The analog world is a messier place than most engineers like to admit. When we work exclusively on the digital, either in hardware or software, it’s possible to forget that the analog never quite behaves the same way twice. I was reminded of this the hard way when trying to model the behavior of a mechanical brake for a piece of precision physical therapy equipment.
A brake is nothing more than a couple of slabs of metal connected to a shaft: one fixed slab presses on the other, thus limiting the movement of the other (and thereby the shaft). The amount of force applied during braking can be controlled fairly precisely in such a system via an electrical signal (e.g., PWM). However, the resulting torque on the shaft is very difficult to accurately predict. In the real world, friction and other physical effects count for a lot: individual brakes have large frictional differences; they also heat up as they are used, which changes their surface characteristics; and the surfaces wear with use as well.
Trying to build a software model for all this such that we could always control the amount of torque required to “slip” any brake to within the required +/- 0.5 lb-in turned out to be an elusive goal. Even if you have all the variables at your disposal, it’s unlikely the analog world will cooperate to produce a consistent result time after time. (Even when we controlled all the variables in our system, we still found variations in the slip torque up to ten times greater than our required precision.) The development of a closed loop control algorithm for the electrical signal driving the brake, based on the torque applied by the user and the shaft’s velocity at each instant, was in the end a far more rational use of engineering time.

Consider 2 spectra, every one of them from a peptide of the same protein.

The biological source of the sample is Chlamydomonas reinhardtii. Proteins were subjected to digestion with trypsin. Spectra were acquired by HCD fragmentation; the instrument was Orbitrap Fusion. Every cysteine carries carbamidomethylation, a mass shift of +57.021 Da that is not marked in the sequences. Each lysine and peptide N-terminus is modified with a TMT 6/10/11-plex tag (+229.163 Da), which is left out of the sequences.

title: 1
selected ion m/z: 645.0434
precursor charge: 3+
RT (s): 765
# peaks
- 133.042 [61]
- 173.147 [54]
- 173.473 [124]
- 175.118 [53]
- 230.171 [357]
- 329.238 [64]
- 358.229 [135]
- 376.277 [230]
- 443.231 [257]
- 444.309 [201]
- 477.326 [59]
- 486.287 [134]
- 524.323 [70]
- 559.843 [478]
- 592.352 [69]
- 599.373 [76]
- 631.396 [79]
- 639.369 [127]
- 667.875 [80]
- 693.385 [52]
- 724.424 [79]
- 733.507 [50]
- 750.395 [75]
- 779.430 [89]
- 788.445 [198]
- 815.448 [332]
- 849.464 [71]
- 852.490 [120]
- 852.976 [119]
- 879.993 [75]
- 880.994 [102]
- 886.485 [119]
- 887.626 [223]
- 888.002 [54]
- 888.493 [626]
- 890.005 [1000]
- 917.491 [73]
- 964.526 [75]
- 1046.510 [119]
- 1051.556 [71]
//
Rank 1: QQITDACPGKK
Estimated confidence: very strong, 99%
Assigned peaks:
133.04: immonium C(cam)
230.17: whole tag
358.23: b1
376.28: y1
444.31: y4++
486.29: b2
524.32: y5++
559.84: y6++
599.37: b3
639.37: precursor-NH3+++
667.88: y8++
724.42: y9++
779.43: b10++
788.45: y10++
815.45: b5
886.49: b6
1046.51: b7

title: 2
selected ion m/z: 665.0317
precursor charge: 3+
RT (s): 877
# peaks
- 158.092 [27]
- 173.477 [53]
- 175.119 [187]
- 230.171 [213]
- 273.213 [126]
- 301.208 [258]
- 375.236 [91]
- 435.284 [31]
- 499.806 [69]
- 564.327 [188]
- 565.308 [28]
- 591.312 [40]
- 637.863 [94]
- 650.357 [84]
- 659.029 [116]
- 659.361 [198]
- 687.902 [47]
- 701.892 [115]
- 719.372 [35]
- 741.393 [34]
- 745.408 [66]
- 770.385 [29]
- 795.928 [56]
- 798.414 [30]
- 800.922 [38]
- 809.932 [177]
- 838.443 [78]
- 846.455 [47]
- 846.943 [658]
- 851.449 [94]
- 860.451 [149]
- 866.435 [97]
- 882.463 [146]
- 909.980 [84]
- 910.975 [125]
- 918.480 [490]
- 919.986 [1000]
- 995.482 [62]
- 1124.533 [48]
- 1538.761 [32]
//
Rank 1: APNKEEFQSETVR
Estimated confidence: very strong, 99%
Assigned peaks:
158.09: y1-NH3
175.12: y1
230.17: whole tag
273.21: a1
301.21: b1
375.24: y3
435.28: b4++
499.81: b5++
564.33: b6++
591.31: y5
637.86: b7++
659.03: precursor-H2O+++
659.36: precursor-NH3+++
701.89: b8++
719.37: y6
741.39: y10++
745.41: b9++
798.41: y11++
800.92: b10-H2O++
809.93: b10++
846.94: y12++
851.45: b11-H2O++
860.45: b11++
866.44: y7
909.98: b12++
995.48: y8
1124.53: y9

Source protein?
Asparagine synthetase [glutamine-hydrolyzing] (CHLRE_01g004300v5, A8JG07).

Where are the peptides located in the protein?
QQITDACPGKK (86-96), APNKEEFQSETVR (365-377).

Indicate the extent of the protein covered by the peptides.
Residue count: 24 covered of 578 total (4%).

The digital is merely a model for the analog; and models are never perfect.
Keeping these crucial lessons in mind, we learn to solve such difficult problems by designing the software to adapt to the real world as it changes. Then all the designers need know at the outset is the range of permissible values and what decision to make at each.
Artificial intelligence takes this approach to its extreme. Far from enabling robots to laugh and cry, artificial intelligence is simply a system for making dynamic decisions. The system is provided a database of known facts; it learns other facts as it operates. By the application of a priori rules, decisions can be made based on the current environment.
We should also recognize that when we simulate a complex system, imperfections in the model are accepted as a tradeoff. Some systems, like airplanes or helicopters, are simply too expensive or dangerous to be used during the early stages of software development. The purpose of the model, then, is to get designers through those early stages, until the software is “safe” to test on the real hardware. Such a model, therefore, need not always be 100% correct.
We can deal with differences between the digital and the analog world best by staying aware of the differences. If we close our eyes to these differences, our systems may fail to adapt correctly to the real world around them.